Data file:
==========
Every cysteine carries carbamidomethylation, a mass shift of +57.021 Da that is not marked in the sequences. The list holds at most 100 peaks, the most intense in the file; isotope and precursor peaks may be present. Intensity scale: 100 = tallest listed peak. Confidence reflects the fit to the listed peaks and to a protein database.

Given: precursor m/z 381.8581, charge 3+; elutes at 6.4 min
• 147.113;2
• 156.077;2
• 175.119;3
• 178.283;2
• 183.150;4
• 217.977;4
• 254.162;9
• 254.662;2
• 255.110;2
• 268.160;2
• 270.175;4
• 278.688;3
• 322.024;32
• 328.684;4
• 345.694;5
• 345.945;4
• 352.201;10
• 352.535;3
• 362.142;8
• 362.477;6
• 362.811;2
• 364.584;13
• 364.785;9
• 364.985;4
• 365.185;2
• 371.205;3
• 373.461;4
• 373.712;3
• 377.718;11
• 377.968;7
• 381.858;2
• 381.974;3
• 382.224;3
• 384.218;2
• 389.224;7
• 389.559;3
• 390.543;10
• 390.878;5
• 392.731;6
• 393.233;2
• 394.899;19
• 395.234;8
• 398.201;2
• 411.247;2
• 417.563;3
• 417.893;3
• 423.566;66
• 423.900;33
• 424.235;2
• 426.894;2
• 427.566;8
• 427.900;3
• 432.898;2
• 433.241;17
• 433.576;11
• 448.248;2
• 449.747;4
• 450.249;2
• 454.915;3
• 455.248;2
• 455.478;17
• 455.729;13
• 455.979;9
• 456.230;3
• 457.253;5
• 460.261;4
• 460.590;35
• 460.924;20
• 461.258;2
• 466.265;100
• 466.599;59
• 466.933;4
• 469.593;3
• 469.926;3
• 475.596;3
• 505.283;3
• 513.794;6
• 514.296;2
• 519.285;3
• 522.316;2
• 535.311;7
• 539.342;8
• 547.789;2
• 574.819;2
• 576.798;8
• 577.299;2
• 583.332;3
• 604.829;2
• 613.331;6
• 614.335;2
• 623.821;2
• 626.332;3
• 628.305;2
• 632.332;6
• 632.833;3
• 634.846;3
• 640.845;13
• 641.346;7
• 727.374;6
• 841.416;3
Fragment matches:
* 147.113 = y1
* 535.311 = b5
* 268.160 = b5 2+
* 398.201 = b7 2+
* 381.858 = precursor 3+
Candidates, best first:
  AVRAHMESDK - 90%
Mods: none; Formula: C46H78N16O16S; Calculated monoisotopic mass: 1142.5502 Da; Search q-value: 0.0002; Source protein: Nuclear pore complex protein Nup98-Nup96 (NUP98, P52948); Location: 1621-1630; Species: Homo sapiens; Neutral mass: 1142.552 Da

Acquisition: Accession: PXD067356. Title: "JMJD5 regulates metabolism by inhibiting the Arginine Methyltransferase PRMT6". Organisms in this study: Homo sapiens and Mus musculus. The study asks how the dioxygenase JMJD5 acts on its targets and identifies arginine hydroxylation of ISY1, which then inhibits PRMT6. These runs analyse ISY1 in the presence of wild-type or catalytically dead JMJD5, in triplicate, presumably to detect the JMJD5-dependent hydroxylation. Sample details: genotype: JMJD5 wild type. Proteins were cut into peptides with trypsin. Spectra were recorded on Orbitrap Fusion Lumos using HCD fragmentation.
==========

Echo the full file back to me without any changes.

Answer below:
Every cysteine carries carbamidomethylation, a mass shift of +57.021 Da that is not marked in the sequences. The list holds at most 100 peaks, the most intense in the file; isotope and precursor peaks may be present. Intensity scale: 100 = tallest listed peak. Confidence reflects the fit to the listed peaks and to a protein database.

Given: precursor m/z 381.8581, charge 3+; elutes at 6.4 min
• 147.113;2
• 156.077;2
• 175.119;3
• 178.283;2
• 183.150;4
• 217.977;4
• 254.162;9
• 254.662;2
• 255.110;2
• 268.160;2
• 270.175;4
• 278.688;3
• 322.024;32
• 328.684;4
• 345.694;5
• 345.945;4
• 352.201;10
• 352.535;3
• 362.142;8
• 362.477;6
• 362.811;2
• 364.584;13
• 364.785;9
• 364.985;4
• 365.185;2
• 371.205;3
• 373.461;4
• 373.712;3
• 377.718;11
• 377.968;7
• 381.858;2
• 381.974;3
• 382.224;3
• 384.218;2
• 389.224;7
• 389.559;3
• 390.543;10
• 390.878;5
• 392.731;6
• 393.233;2
• 394.899;19
• 395.234;8
• 398.201;2
• 411.247;2
• 417.563;3
• 417.893;3
• 423.566;66
• 423.900;33
• 424.235;2
• 426.894;2
• 427.566;8
• 427.900;3
• 432.898;2
• 433.241;17
• 433.576;11
• 448.248;2
• 449.747;4
• 450.249;2
• 454.915;3
• 455.248;2
• 455.478;17
• 455.729;13
• 455.979;9
• 456.230;3
• 457.253;5
• 460.261;4
• 460.590;35
• 460.924;20
• 461.258;2
• 466.265;100
• 466.599;59
• 466.933;4
• 469.593;3
• 469.926;3
• 475.596;3
• 505.283;3
• 513.794;6
• 514.296;2
• 519.285;3
• 522.316;2
• 535.311;7
• 539.342;8
• 547.789;2
• 574.819;2
• 576.798;8
• 577.299;2
• 583.332;3
• 604.829;2
• 613.331;6
• 614.335;2
• 623.821;2
• 626.332;3
• 628.305;2
• 632.332;6
• 632.833;3
• 634.846;3
• 640.845;13
• 641.346;7
• 727.374;6
• 841.416;3
Fragment matches:
* 147.113 = y1
* 535.311 = b5
* 268.160 = b5 2+
* 398.201 = b7 2+
* 381.858 = precursor 3+
Candidates, best first:
  AVRAHMESDK - 90%
Mods: none; Formula: C46H78N16O16S; Calculated monoisotopic mass: 1142.5502 Da; Search q-value: 0.0002; Source protein: Nuclear pore complex protein Nup98-Nup96 (NUP98, P52948); Location: 1621-1630; Species: Homo sapiens; Neutral mass: 1142.552 Da

Acquisition: Accession: PXD067356. Title: "JMJD5 regulates metabolism by inhibiting the Arginine Methyltransferase PRMT6". Organisms in this study: Homo sapiens and Mus musculus. The study asks how the dioxygenase JMJD5 acts on its targets and identifies arginine hydroxylation of ISY1, which then inhibits PRMT6. These runs analyse ISY1 in the presence of wild-type or catalytically dead JMJD5, in triplicate, presumably to detect the JMJD5-dependent hydroxylation. Sample details: genotype: JMJD5 wild type. Proteins were cut into peptides with trypsin. Spectra were recorded on Orbitrap Fusion Lumos using HCD fragmentation.